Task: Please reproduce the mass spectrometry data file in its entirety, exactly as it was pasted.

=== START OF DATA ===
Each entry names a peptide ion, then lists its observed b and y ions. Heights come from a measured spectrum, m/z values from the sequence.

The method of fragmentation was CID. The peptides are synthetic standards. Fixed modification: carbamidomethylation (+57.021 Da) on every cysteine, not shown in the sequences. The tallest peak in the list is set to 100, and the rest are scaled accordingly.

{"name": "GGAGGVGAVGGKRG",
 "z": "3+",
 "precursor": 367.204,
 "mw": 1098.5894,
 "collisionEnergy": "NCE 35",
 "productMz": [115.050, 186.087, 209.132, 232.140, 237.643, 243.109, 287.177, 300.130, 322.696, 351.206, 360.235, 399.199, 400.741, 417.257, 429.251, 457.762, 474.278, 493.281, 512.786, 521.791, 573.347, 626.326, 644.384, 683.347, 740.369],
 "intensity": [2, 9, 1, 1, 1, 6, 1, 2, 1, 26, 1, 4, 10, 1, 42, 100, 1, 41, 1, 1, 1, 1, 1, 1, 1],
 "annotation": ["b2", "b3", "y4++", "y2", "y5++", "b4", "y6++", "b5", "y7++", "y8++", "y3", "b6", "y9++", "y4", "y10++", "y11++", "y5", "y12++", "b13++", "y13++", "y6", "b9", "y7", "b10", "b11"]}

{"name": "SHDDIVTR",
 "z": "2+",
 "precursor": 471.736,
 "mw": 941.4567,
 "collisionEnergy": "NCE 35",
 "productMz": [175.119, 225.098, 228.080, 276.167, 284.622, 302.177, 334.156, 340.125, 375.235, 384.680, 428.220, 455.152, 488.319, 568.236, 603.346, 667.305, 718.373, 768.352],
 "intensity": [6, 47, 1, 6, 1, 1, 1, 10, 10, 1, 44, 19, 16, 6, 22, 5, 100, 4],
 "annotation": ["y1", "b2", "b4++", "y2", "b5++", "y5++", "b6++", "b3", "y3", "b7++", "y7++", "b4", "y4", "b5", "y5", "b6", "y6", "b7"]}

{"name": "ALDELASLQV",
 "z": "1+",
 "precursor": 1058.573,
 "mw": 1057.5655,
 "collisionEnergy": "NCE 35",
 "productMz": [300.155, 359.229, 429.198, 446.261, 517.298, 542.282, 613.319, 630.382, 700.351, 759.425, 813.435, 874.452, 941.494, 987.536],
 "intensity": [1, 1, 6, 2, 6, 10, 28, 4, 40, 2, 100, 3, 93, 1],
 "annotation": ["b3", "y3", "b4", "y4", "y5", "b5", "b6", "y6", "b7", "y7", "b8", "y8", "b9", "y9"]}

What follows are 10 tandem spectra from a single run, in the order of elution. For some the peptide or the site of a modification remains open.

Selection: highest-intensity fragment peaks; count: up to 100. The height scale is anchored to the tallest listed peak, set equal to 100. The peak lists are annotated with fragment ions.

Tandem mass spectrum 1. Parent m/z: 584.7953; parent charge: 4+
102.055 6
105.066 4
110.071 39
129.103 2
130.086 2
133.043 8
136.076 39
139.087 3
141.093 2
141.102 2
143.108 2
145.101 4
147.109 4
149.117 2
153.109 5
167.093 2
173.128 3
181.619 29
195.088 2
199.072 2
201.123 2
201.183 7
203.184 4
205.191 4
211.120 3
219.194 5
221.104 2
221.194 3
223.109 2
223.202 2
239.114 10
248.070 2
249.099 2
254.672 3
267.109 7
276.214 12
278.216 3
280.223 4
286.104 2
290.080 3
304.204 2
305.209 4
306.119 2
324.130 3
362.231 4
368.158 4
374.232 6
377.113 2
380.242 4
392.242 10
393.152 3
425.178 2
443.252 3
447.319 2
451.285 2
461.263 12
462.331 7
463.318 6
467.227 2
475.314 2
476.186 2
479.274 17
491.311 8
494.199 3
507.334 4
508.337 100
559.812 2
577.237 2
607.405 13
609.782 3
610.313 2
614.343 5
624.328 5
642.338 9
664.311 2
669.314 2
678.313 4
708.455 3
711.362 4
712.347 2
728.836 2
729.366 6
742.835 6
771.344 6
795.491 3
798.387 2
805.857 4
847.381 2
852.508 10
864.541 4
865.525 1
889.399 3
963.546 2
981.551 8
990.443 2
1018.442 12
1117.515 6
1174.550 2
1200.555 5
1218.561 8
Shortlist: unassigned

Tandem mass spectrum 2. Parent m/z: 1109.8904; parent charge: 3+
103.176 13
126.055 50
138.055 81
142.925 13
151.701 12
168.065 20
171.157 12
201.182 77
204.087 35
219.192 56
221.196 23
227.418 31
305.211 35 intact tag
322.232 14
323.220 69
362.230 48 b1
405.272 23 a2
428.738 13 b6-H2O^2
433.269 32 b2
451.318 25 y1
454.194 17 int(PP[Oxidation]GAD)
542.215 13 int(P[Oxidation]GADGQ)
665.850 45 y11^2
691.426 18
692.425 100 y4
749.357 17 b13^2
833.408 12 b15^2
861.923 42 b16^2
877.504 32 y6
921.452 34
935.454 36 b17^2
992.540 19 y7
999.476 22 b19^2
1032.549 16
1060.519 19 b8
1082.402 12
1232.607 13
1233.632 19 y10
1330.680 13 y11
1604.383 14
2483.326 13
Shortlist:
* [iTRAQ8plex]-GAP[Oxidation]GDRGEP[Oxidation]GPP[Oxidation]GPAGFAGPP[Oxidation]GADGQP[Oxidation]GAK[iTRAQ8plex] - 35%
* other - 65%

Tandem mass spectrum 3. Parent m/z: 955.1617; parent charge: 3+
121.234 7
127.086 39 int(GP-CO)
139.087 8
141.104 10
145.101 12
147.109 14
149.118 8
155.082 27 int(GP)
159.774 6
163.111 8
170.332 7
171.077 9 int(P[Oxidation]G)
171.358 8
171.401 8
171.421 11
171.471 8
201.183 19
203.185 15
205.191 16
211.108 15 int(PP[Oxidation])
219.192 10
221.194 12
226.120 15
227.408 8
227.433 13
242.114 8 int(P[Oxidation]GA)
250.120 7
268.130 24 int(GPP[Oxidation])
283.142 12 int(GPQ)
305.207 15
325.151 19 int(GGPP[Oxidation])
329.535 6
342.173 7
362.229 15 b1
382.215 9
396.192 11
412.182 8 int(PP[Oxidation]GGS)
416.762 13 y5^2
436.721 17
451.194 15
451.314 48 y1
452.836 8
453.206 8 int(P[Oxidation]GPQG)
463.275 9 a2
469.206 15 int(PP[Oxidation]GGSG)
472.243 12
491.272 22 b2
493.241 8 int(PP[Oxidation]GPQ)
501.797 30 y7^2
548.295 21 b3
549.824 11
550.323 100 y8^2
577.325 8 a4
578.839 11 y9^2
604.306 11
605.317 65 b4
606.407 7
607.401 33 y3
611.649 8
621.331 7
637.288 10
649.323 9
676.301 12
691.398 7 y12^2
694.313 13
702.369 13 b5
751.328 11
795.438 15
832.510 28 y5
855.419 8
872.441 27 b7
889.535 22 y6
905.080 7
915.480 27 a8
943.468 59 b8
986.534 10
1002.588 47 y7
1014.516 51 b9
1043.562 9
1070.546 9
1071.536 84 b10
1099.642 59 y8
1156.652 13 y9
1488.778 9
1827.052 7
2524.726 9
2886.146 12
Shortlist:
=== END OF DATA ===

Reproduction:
Each entry names a peptide ion, then lists its observed b and y ions. Heights come from a measured spectrum, m/z values from the sequence.

The method of fragmentation was CID. The peptides are synthetic standards. Fixed modification: carbamidomethylation (+57.021 Da) on every cysteine, not shown in the sequences. The tallest peak in the list is set to 100, and the rest are scaled accordingly.

{"name": "GGAGGVGAVGGKRG",
 "z": "3+",
 "precursor": 367.204,
 "mw": 1098.5894,
 "collisionEnergy": "NCE 35",
 "productMz": [115.050, 186.087, 209.132, 232.140, 237.643, 243.109, 287.177, 300.130, 322.696, 351.206, 360.235, 399.199, 400.741, 417.257, 429.251, 457.762, 474.278, 493.281, 512.786, 521.791, 573.347, 626.326, 644.384, 683.347, 740.369],
 "intensity": [2, 9, 1, 1, 1, 6, 1, 2, 1, 26, 1, 4, 10, 1, 42, 100, 1, 41, 1, 1, 1, 1, 1, 1, 1],
 "annotation": ["b2", "b3", "y4++", "y2", "y5++", "b4", "y6++", "b5", "y7++", "y8++", "y3", "b6", "y9++", "y4", "y10++", "y11++", "y5", "y12++", "b13++", "y13++", "y6", "b9", "y7", "b10", "b11"]}

{"name": "SHDDIVTR",
 "z": "2+",
 "precursor": 471.736,
 "mw": 941.4567,
 "collisionEnergy": "NCE 35",
 "productMz": [175.119, 225.098, 228.080, 276.167, 284.622, 302.177, 334.156, 340.125, 375.235, 384.680, 428.220, 455.152, 488.319, 568.236, 603.346, 667.305, 718.373, 768.352],
 "intensity": [6, 47, 1, 6, 1, 1, 1, 10, 10, 1, 44, 19, 16, 6, 22, 5, 100, 4],
 "annotation": ["y1", "b2", "b4++", "y2", "b5++", "y5++", "b6++", "b3", "y3", "b7++", "y7++", "b4", "y4", "b5", "y5", "b6", "y6", "b7"]}

{"name": "ALDELASLQV",
 "z": "1+",
 "precursor": 1058.573,
 "mw": 1057.5655,
 "collisionEnergy": "NCE 35",
 "productMz": [300.155, 359.229, 429.198, 446.261, 517.298, 542.282, 613.319, 630.382, 700.351, 759.425, 813.435, 874.452, 941.494, 987.536],
 "intensity": [1, 1, 6, 2, 6, 10, 28, 4, 40, 2, 100, 3, 93, 1],
 "annotation": ["b3", "y3", "b4", "y4", "y5", "b5", "b6", "y6", "b7", "y7", "b8", "y8", "b9", "y9"]}

What follows are 10 tandem spectra from a single run, in the order of elution. For some the peptide or the site of a modification remains open.

Selection: highest-intensity fragment peaks; count: up to 100. The height scale is anchored to the tallest listed peak, set equal to 100. The peak lists are annotated with fragment ions.

Tandem mass spectrum 1. Parent m/z: 584.7953; parent charge: 4+
102.055 6
105.066 4
110.071 39
129.103 2
130.086 2
133.043 8
136.076 39
139.087 3
141.093 2
141.102 2
143.108 2
145.101 4
147.109 4
149.117 2
153.109 5
167.093 2
173.128 3
181.619 29
195.088 2
199.072 2
201.123 2
201.183 7
203.184 4
205.191 4
211.120 3
219.194 5
221.104 2
221.194 3
223.109 2
223.202 2
239.114 10
248.070 2
249.099 2
254.672 3
267.109 7
276.214 12
278.216 3
280.223 4
286.104 2
290.080 3
304.204 2
305.209 4
306.119 2
324.130 3
362.231 4
368.158 4
374.232 6
377.113 2
380.242 4
392.242 10
393.152 3
425.178 2
443.252 3
447.319 2
451.285 2
461.263 12
462.331 7
463.318 6
467.227 2
475.314 2
476.186 2
479.274 17
491.311 8
494.199 3
507.334 4
508.337 100
559.812 2
577.237 2
607.405 13
609.782 3
610.313 2
614.343 5
624.328 5
642.338 9
664.311 2
669.314 2
678.313 4
708.455 3
711.362 4
712.347 2
728.836 2
729.366 6
742.835 6
771.344 6
795.491 3
798.387 2
805.857 4
847.381 2
852.508 10
864.541 4
865.525 1
889.399 3
963.546 2
981.551 8
990.443 2
1018.442 12
1117.515 6
1174.550 2
1200.555 5
1218.561 8
Shortlist: unassigned

Tandem mass spectrum 2. Parent m/z: 1109.8904; parent charge: 3+
103.176 13
126.055 50
138.055 81
142.925 13
151.701 12
168.065 20
171.157 12
201.182 77
204.087 35
219.192 56
221.196 23
227.418 31
305.211 35 intact tag
322.232 14
323.220 69
362.230 48 b1
405.272 23 a2
428.738 13 b6-H2O^2
433.269 32 b2
451.318 25 y1
454.194 17 int(PP[Oxidation]GAD)
542.215 13 int(P[Oxidation]GADGQ)
665.850 45 y11^2
691.426 18
692.425 100 y4
749.357 17 b13^2
833.408 12 b15^2
861.923 42 b16^2
877.504 32 y6
921.452 34
935.454 36 b17^2
992.540 19 y7
999.476 22 b19^2
1032.549 16
1060.519 19 b8
1082.402 12
1232.607 13
1233.632 19 y10
1330.680 13 y11
1604.383 14
2483.326 13
Shortlist:
* [iTRAQ8plex]-GAP[Oxidation]GDRGEP[Oxidation]GPP[Oxidation]GPAGFAGPP[Oxidation]GADGQP[Oxidation]GAK[iTRAQ8plex] - 35%
* other - 65%

Tandem mass spectrum 3. Parent m/z: 955.1617; parent charge: 3+
121.234 7
127.086 39 int(GP-CO)
139.087 8
141.104 10
145.101 12
147.109 14
149.118 8
155.082 27 int(GP)
159.774 6
163.111 8
170.332 7
171.077 9 int(P[Oxidation]G)
171.358 8
171.401 8
171.421 11
171.471 8
201.183 19
203.185 15
205.191 16
211.108 15 int(PP[Oxidation])
219.192 10
221.194 12
226.120 15
227.408 8
227.433 13
242.114 8 int(P[Oxidation]GA)
250.120 7
268.130 24 int(GPP[Oxidation])
283.142 12 int(GPQ)
305.207 15
325.151 19 int(GGPP[Oxidation])
329.535 6
342.173 7
362.229 15 b1
382.215 9
396.192 11
412.182 8 int(PP[Oxidation]GGS)
416.762 13 y5^2
436.721 17
451.194 15
451.314 48 y1
452.836 8
453.206 8 int(P[Oxidation]GPQG)
463.275 9 a2
469.206 15 int(PP[Oxidation]GGSG)
472.243 12
491.272 22 b2
493.241 8 int(PP[Oxidation]GPQ)
501.797 30 y7^2
548.295 21 b3
549.824 11
550.323 100 y8^2
577.325 8 a4
578.839 11 y9^2
604.306 11
605.317 65 b4
606.407 7
607.401 33 y3
611.649 8
621.331 7
637.288 10
649.323 9
676.301 12
691.398 7 y12^2
694.313 13
702.369 13 b5
751.328 11
795.438 15
832.510 28 y5
855.419 8
872.441 27 b7
889.535 22 y6
905.080 7
915.480 27 a8
943.468 59 b8
986.534 10
1002.588 47 y7
1014.516 51 b9
1043.562 9
1070.546 9
1071.536 84 b10
1099.642 59 y8
1156.652 13 y9
1488.778 9
1827.052 7
2524.726 9
2886.146 12
Shortlist: